Studies now are underway in the Oregon reserves to determine how fish populations are faring under the state’s new conservation program. The reserves were specifically designed to protect the unique array of species that live in Oregon’s coastal sea. Most of these are colorful, fat, long-lived rockfish that don’t migrate very far.

Many are declining in population or are at a fraction of their former abundance, including yelloweye rockfish, canary rockfish, black rockfish, blue rockfish, brown rockfish, china rockfish, quillback rockfish and copper rockfish. They are popular at seafood markets and restaurants around the state.

The reserves also offer some protection to the Oregon Coast’s large bull kelp forests. And they enhance existing protections for the endangered snowy plover, and haul out and pupping areas for harbor seals, Stellar sea lions, and California sea lions. Some of the dramatic rock formations that peek above the surf off the north and south coasts, where millions of sea and shorebirds roost, also are protected by the reserves.

In the marine reserves, most extractive activities are prohibited. No one is allowed to take any living thing or cultural artifact. People are discouraged from collecting small, nonliving souvenirs, but encouraged to take pictures.

In most instances, the rules of wilderness apply: Leave no trace. The main exceptions to this rule allow for scientific research that studies the relatively undisturbed areas as well as large-scale ecosystem changes that occur over time. Transit by motorized boats and the oily sheens of water pollution they leave behind also are allowed.

In the marine protected areas, where the rules vary, a limited amount of salmon fishing, crabbing and other activities is usually allowed.

On the shoreline, people can dig for clams above the low-tide line, and can fish with hook and line. They also can fish for groundfish in certain locations from a private, nonchartered boat.

The regulations are enforced by the Oregon State Police.

Although conservationists have been establishing marine reserves around the world for many decades, the process of creating them off the Oregon Coast didn’t start until 2008. In 2009, the state’s first two sites were established: the 2.6-square-mile Redfish Rocks Marine Reserve near Port Orford, noted for its six rocky outcroppings, and the 1-square-mile Otter Rock Marine Reserve near Depoe Bay.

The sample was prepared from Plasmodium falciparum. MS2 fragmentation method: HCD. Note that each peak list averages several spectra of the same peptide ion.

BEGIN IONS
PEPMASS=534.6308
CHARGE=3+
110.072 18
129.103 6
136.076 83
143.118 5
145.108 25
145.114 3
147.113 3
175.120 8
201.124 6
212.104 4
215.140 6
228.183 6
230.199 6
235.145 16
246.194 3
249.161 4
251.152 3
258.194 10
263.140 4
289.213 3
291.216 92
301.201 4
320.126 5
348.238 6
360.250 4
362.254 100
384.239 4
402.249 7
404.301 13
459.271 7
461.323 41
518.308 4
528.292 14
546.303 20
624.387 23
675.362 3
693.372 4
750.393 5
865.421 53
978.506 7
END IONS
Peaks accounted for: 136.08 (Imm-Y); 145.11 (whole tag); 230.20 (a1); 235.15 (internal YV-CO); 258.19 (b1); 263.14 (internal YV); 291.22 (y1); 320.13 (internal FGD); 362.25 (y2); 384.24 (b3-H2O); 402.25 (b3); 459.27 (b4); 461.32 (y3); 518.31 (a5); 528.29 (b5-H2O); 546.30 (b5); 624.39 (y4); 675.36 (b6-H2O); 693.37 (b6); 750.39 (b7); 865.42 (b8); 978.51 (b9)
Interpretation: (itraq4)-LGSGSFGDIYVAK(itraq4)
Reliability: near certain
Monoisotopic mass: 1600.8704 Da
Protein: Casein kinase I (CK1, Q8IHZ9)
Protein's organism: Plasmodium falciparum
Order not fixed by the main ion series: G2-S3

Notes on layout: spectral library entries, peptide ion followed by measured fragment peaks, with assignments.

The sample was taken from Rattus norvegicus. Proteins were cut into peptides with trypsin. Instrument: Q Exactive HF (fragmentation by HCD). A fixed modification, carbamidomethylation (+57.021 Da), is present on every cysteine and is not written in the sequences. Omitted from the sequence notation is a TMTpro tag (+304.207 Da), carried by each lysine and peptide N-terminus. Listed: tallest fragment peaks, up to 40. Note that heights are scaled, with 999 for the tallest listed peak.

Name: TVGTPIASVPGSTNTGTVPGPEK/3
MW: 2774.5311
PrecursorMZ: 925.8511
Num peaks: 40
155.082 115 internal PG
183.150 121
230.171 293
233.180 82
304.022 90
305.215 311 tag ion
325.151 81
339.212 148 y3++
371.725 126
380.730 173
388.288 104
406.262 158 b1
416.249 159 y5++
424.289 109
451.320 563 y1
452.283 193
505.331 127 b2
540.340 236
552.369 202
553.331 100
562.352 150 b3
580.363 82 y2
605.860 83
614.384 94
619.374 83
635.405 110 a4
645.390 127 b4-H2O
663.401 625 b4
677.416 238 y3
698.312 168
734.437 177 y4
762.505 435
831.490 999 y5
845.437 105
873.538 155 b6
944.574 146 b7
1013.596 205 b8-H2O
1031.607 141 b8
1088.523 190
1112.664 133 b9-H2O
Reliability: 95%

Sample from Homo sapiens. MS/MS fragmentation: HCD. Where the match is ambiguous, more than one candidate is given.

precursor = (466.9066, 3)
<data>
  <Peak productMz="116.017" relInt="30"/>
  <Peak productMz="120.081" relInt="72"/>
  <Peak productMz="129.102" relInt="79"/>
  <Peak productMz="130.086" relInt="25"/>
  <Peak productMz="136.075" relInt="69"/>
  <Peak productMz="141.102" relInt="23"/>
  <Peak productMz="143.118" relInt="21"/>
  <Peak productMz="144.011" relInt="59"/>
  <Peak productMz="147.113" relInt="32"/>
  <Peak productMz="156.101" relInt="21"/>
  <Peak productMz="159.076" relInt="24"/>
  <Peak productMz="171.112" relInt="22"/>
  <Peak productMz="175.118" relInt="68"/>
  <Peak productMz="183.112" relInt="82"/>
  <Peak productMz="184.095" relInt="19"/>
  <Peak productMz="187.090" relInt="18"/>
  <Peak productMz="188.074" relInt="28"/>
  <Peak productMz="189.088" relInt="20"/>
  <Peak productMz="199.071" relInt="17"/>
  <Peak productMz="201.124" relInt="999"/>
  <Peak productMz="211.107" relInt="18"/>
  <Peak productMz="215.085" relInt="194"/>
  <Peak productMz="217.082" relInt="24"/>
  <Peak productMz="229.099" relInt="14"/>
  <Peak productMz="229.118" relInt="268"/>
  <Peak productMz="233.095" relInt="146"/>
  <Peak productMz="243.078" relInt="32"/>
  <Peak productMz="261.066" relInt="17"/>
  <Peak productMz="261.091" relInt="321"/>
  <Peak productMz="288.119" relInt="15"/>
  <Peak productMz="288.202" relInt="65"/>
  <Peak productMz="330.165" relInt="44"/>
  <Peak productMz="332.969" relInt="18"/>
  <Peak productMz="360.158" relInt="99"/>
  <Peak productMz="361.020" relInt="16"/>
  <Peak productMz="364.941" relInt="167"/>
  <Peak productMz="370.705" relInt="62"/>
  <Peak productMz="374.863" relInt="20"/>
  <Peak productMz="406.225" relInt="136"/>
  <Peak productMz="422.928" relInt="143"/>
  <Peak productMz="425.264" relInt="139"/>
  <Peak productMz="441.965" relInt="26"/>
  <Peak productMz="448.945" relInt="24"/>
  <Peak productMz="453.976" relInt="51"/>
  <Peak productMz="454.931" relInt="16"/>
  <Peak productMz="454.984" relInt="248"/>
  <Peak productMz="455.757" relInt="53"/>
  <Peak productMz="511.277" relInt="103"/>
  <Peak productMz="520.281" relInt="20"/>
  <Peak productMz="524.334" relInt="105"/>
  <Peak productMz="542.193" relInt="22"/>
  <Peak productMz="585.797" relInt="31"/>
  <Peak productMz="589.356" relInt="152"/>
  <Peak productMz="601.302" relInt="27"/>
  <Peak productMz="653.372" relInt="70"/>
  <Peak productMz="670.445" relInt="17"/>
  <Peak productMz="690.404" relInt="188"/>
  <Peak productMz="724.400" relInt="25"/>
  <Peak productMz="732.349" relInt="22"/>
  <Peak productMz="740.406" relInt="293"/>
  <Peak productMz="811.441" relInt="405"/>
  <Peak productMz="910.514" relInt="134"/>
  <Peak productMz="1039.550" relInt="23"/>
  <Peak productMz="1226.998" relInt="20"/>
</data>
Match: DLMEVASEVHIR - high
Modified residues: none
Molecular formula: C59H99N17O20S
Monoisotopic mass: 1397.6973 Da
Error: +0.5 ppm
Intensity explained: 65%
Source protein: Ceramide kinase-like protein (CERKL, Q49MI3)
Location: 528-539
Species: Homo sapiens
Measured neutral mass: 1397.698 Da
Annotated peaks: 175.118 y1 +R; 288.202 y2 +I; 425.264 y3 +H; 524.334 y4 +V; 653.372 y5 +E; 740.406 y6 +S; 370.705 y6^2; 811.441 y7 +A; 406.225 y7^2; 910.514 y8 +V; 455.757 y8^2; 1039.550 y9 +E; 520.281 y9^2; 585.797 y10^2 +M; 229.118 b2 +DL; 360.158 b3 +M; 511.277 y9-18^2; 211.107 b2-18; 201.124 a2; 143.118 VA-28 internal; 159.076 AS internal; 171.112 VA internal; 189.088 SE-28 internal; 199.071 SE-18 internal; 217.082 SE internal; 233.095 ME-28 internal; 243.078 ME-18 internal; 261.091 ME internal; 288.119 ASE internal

A public campaign to expand the budding network of reserves was led by Our Ocean, a citizen group created by the Pew Charitable Trusts. Other conservation groups as well as the Oregon Ocean Policy Advisory Council and three state agencies — the departments of Fish and Wildlife, Land Conservation and Development and Parks — joined in and a bill passed the Legislature. Gov. John Kitzhaber signed it in May 2012.

In January 2014, two new reserves were added to the network, the 12.3-square-mile Cape Falcon Marine Reserve next to Oswald West State Park between Arch Cape and Manzanita, and the 9.6-square mile Cascade Head Marine Reserve north of Lincoln City. A fifth marine reserve, the 14.1-square-mile Cape Perpetua Marine Reserve near Yachats, opens in January 2016.

Proposed marine reserves close to Haystack Rock, Cape Foulweather and Cape Sebastian were rejected.

Eventually, the state hopes to establish a system of up to nine marine reserves in Oregon’s Territorial Sea to conserve marine habitats and biodiversity and provide for scientific research and monitoring, while avoiding significant adverse social and economic impacts on ocean users and coastal communities.

Our Ocean has since disbanded, and the Pew money has dried up, leaving implementation to the people of Oregon.

Conservationists and fishing groups hope the new marine reserves will help stabilize Oregon’s oceanic ecosystem and ensure that its rockfish and other coastal wildlife will be around for future generations of Oregonians to enjoy.

Paul Koberstein is editor of Cascadia Times, an online journal of environmental news at www.times.org. A former reporter for The Oregonian and Willamette Week, his writing also has appeared in Grist, Earth Island Journal and The Progressive.